With a relatively stable supply chain, Toyota has come out in front of General Motors for the second consecutive quarter. The Japanese company remains as the top U.S. automaker on sales volume.
WSJ and CNBC reported on the 1st (local time) that Toyota has overtaken GM for two consecutive quarters and maintained its position as the top automaker in the United States.
Toyota sold 566,005 cars in the third quarter, up 1.4 percent from the same period last year.
GM sold only 444,997 units during the same period. That represents a drop of almost 33% from the previous year.
Hyundai Motor Company also displayed relative wisdom in dealing with the semiconductor supply shortage. Hyundai Motor America reported a 4 percent increase in third-quarter sales.
On the other hand, the sales Honda models declined by 11%.
Even though Toyota and Hyundai Motors are continuing to produce without major setbacks, the majority of automakers are experiencing a significant decline in sales due to a shortage of semiconductors.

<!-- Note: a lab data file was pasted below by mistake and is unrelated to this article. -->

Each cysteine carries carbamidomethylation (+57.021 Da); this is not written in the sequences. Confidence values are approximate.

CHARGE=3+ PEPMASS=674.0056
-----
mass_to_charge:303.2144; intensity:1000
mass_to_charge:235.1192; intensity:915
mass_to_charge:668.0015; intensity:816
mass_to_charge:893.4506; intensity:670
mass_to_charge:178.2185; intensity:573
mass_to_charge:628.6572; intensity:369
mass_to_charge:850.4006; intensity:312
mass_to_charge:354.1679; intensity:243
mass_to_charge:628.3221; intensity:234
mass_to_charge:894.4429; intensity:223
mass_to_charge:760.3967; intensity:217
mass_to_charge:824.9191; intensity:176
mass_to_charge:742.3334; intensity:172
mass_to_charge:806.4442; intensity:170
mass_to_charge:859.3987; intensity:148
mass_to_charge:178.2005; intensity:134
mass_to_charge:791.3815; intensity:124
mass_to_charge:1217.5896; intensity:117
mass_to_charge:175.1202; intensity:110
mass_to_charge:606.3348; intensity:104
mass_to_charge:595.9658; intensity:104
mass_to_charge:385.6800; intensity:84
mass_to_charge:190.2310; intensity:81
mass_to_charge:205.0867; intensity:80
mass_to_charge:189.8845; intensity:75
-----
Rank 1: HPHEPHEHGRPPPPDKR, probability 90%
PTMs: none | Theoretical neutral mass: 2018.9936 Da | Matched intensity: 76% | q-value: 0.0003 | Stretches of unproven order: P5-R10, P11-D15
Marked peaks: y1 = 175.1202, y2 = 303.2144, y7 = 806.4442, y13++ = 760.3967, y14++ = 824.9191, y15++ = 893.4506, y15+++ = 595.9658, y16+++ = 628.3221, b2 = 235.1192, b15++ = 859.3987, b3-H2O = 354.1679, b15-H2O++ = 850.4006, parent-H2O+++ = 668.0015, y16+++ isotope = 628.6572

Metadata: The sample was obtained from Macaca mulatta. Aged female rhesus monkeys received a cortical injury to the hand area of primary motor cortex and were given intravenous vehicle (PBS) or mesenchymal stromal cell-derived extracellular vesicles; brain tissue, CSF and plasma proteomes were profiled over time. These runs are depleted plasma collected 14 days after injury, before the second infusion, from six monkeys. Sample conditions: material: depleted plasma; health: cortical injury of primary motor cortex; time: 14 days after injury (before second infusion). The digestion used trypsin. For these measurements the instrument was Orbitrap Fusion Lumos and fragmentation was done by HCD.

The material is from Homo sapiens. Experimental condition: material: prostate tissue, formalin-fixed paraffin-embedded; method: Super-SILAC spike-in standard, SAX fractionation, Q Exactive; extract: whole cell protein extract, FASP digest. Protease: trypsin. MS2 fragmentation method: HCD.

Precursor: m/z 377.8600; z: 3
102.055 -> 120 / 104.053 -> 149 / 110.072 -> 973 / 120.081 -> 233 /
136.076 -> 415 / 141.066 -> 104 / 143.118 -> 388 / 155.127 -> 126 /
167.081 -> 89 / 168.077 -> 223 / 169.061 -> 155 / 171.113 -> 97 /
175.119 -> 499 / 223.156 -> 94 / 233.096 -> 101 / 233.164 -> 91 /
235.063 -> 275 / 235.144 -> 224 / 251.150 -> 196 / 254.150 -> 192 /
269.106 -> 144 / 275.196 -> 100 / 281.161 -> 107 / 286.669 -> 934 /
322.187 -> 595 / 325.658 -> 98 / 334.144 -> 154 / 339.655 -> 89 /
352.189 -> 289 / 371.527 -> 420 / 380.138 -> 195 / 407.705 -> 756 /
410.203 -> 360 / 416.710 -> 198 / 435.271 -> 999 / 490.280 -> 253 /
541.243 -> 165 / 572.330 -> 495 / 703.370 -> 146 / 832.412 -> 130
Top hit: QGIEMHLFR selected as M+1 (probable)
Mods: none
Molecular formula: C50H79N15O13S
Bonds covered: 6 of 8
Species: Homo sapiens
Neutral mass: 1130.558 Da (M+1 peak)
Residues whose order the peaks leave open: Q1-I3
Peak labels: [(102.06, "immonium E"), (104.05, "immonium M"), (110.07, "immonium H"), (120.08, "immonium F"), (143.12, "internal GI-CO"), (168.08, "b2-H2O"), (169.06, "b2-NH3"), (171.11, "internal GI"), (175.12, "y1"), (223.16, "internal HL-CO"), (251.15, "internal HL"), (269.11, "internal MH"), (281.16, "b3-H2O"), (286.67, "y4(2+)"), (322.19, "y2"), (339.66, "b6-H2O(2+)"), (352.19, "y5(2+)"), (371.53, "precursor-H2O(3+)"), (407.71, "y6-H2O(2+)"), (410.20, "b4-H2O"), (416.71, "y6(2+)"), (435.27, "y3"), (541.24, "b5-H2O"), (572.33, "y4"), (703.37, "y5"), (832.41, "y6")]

JD Power estimates that U.S. car sales were only 3.3 million in the third and fourth quarters, down 13% from last year.
In the aftermath of last year’s Covid-19 pandemic, automakers didn’t expect the semiconductor shortage to last this long.
The problem was predicted to be resolved by this year, but now the outlook has been revised.
In particular, the delta mutation is causing difficulty because of a disruption of manufacturing operations. In particular in Malaysia and Vietnam, two major zones of semiconductor plants.
Analysts are gradually coming to the conclusion that it will take several years to resolve the semiconductor ongoing crisis.
In order to compensate for declining sales, automakers are raising prices amid strong demand, but there is concern that they will lose profits once the limit is reached.